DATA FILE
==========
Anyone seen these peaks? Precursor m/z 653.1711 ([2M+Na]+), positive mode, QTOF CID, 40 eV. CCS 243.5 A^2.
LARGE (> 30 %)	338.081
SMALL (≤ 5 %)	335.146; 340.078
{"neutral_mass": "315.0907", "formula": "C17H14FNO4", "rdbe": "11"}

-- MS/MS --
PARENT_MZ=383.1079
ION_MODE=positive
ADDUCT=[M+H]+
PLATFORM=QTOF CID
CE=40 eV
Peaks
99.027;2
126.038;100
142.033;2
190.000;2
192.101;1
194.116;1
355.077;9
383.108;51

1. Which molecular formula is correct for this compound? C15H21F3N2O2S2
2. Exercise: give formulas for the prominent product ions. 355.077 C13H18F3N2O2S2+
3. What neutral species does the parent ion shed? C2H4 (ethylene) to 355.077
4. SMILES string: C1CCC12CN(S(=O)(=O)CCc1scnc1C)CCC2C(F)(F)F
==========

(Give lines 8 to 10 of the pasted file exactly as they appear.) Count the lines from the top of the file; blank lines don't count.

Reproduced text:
ADDUCT=[M+H]+
PLATFORM=QTOF CID
CE=40 eV